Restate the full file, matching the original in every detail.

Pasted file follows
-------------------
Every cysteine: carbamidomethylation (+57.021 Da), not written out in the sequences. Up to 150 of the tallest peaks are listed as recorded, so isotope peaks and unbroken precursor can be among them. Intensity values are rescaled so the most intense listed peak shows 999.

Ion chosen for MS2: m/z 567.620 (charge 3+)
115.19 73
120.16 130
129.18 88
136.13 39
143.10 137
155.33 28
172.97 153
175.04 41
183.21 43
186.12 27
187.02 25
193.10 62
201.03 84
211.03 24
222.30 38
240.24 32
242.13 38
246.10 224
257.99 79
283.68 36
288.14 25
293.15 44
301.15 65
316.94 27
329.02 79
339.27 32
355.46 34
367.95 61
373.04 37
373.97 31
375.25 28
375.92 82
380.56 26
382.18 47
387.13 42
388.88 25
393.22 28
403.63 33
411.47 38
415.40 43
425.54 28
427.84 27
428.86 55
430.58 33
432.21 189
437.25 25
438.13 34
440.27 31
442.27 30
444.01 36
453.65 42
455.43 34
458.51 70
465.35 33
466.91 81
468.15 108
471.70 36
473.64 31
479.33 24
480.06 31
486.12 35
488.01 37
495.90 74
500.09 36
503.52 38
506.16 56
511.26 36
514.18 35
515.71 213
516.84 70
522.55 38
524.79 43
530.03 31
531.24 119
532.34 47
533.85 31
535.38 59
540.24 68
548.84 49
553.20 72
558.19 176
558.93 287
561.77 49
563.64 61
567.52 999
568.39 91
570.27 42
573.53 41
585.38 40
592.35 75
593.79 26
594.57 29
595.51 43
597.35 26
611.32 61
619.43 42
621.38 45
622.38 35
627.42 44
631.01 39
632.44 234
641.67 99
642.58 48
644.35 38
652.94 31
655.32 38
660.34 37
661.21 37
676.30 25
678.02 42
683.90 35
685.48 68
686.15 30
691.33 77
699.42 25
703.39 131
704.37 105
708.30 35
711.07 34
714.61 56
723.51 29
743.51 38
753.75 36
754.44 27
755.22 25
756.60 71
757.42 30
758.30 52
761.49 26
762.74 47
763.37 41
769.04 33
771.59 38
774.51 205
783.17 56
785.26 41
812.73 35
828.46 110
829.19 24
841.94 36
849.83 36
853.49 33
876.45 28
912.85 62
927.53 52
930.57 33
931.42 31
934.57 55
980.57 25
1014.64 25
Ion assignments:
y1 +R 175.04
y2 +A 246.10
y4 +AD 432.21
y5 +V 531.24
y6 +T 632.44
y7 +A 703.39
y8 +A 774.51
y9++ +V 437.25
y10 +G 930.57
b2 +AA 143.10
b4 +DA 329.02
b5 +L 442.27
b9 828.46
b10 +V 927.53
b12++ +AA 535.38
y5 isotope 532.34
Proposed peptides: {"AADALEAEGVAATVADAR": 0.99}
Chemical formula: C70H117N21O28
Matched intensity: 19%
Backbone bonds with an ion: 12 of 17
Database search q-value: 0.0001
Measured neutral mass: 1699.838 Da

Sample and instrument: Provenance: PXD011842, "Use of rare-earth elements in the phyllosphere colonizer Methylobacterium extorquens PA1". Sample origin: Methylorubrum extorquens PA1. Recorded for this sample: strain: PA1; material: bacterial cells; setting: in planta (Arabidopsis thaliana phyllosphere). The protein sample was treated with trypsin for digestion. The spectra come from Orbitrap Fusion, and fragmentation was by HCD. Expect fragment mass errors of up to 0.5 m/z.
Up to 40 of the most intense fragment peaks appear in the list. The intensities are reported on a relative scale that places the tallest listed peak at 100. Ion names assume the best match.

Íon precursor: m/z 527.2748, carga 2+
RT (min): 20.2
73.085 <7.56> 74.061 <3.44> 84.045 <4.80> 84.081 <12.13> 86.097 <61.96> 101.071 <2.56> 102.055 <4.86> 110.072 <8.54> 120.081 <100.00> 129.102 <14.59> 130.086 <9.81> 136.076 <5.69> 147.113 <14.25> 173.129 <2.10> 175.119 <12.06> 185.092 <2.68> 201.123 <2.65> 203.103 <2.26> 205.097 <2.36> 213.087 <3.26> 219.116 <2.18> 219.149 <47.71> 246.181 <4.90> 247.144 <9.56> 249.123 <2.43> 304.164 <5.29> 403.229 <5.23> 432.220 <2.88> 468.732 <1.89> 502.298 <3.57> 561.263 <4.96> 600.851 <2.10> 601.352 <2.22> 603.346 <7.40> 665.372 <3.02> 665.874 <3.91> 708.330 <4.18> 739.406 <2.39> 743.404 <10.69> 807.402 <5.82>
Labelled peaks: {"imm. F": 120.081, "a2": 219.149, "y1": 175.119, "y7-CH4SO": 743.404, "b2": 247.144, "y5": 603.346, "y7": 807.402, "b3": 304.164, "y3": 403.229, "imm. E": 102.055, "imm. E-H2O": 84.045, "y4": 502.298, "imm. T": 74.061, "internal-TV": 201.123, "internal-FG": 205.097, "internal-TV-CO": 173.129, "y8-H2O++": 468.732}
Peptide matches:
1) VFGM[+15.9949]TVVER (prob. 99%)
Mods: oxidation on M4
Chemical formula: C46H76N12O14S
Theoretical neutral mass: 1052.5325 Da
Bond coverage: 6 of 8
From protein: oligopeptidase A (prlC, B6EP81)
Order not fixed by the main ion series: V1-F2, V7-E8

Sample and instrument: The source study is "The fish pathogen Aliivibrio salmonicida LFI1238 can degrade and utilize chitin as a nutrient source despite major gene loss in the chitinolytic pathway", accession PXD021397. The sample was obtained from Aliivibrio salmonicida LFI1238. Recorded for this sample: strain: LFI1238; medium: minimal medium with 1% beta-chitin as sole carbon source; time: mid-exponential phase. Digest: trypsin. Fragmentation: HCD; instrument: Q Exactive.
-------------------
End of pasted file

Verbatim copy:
Every cysteine: carbamidomethylation (+57.021 Da), not written out in the sequences. Up to 150 of the tallest peaks are listed as recorded, so isotope peaks and unbroken precursor can be among them. Intensity values are rescaled so the most intense listed peak shows 999.

Ion chosen for MS2: m/z 567.620 (charge 3+)
115.19 73
120.16 130
129.18 88
136.13 39
143.10 137
155.33 28
172.97 153
175.04 41
183.21 43
186.12 27
187.02 25
193.10 62
201.03 84
211.03 24
222.30 38
240.24 32
242.13 38
246.10 224
257.99 79
283.68 36
288.14 25
293.15 44
301.15 65
316.94 27
329.02 79
339.27 32
355.46 34
367.95 61
373.04 37
373.97 31
375.25 28
375.92 82
380.56 26
382.18 47
387.13 42
388.88 25
393.22 28
403.63 33
411.47 38
415.40 43
425.54 28
427.84 27
428.86 55
430.58 33
432.21 189
437.25 25
438.13 34
440.27 31
442.27 30
444.01 36
453.65 42
455.43 34
458.51 70
465.35 33
466.91 81
468.15 108
471.70 36
473.64 31
479.33 24
480.06 31
486.12 35
488.01 37
495.90 74
500.09 36
503.52 38
506.16 56
511.26 36
514.18 35
515.71 213
516.84 70
522.55 38
524.79 43
530.03 31
531.24 119
532.34 47
533.85 31
535.38 59
540.24 68
548.84 49
553.20 72
558.19 176
558.93 287
561.77 49
563.64 61
567.52 999
568.39 91
570.27 42
573.53 41
585.38 40
592.35 75
593.79 26
594.57 29
595.51 43
597.35 26
611.32 61
619.43 42
621.38 45
622.38 35
627.42 44
631.01 39
632.44 234
641.67 99
642.58 48
644.35 38
652.94 31
655.32 38
660.34 37
661.21 37
676.30 25
678.02 42
683.90 35
685.48 68
686.15 30
691.33 77
699.42 25
703.39 131
704.37 105
708.30 35
711.07 34
714.61 56
723.51 29
743.51 38
753.75 36
754.44 27
755.22 25
756.60 71
757.42 30
758.30 52
761.49 26
762.74 47
763.37 41
769.04 33
771.59 38
774.51 205
783.17 56
785.26 41
812.73 35
828.46 110
829.19 24
841.94 36
849.83 36
853.49 33
876.45 28
912.85 62
927.53 52
930.57 33
931.42 31
934.57 55
980.57 25
1014.64 25
Ion assignments:
y1 +R 175.04
y2 +A 246.10
y4 +AD 432.21
y5 +V 531.24
y6 +T 632.44
y7 +A 703.39
y8 +A 774.51
y9++ +V 437.25
y10 +G 930.57
b2 +AA 143.10
b4 +DA 329.02
b5 +L 442.27
b9 828.46
b10 +V 927.53
b12++ +AA 535.38
y5 isotope 532.34
Proposed peptides: {"AADALEAEGVAATVADAR": 0.99}
Chemical formula: C70H117N21O28
Matched intensity: 19%
Backbone bonds with an ion: 12 of 17
Database search q-value: 0.0001
Measured neutral mass: 1699.838 Da

Sample and instrument: Provenance: PXD011842, "Use of rare-earth elements in the phyllosphere colonizer Methylobacterium extorquens PA1". Sample origin: Methylorubrum extorquens PA1. Recorded for this sample: strain: PA1; material: bacterial cells; setting: in planta (Arabidopsis thaliana phyllosphere). The protein sample was treated with trypsin for digestion. The spectra come from Orbitrap Fusion, and fragmentation was by HCD. Expect fragment mass errors of up to 0.5 m/z.
Up to 40 of the most intense fragment peaks appear in the list. The intensities are reported on a relative scale that places the tallest listed peak at 100. Ion names assume the best match.

Íon precursor: m/z 527.2748, carga 2+
RT (min): 20.2
73.085 <7.56> 74.061 <3.44> 84.045 <4.80> 84.081 <12.13> 86.097 <61.96> 101.071 <2.56> 102.055 <4.86> 110.072 <8.54> 120.081 <100.00> 129.102 <14.59> 130.086 <9.81> 136.076 <5.69> 147.113 <14.25> 173.129 <2.10> 175.119 <12.06> 185.092 <2.68> 201.123 <2.65> 203.103 <2.26> 205.097 <2.36> 213.087 <3.26> 219.116 <2.18> 219.149 <47.71> 246.181 <4.90> 247.144 <9.56> 249.123 <2.43> 304.164 <5.29> 403.229 <5.23> 432.220 <2.88> 468.732 <1.89> 502.298 <3.57> 561.263 <4.96> 600.851 <2.10> 601.352 <2.22> 603.346 <7.40> 665.372 <3.02> 665.874 <3.91> 708.330 <4.18> 739.406 <2.39> 743.404 <10.69> 807.402 <5.82>
Labelled peaks: {"imm. F": 120.081, "a2": 219.149, "y1": 175.119, "y7-CH4SO": 743.404, "b2": 247.144, "y5": 603.346, "y7": 807.402, "b3": 304.164, "y3": 403.229, "imm. E": 102.055, "imm. E-H2O": 84.045, "y4": 502.298, "imm. T": 74.061, "internal-TV": 201.123, "internal-FG": 205.097, "internal-TV-CO": 173.129, "y8-H2O++": 468.732}
Peptide matches:
1) VFGM[+15.9949]TVVER (prob. 99%)
Mods: oxidation on M4
Chemical formula: C46H76N12O14S
Theoretical neutral mass: 1052.5325 Da
Bond coverage: 6 of 8
From protein: oligopeptidase A (prlC, B6EP81)
Order not fixed by the main ion series: V1-F2, V7-E8

Sample and instrument: The source study is "The fish pathogen Aliivibrio salmonicida LFI1238 can degrade and utilize chitin as a nutrient source despite major gene loss in the chitinolytic pathway", accession PXD021397. The sample was obtained from Aliivibrio salmonicida LFI1238. Recorded for this sample: strain: LFI1238; medium: minimal medium with 1% beta-chitin as sole carbon source; time: mid-exponential phase. Digest: trypsin. Fragmentation: HCD; instrument: Q Exactive.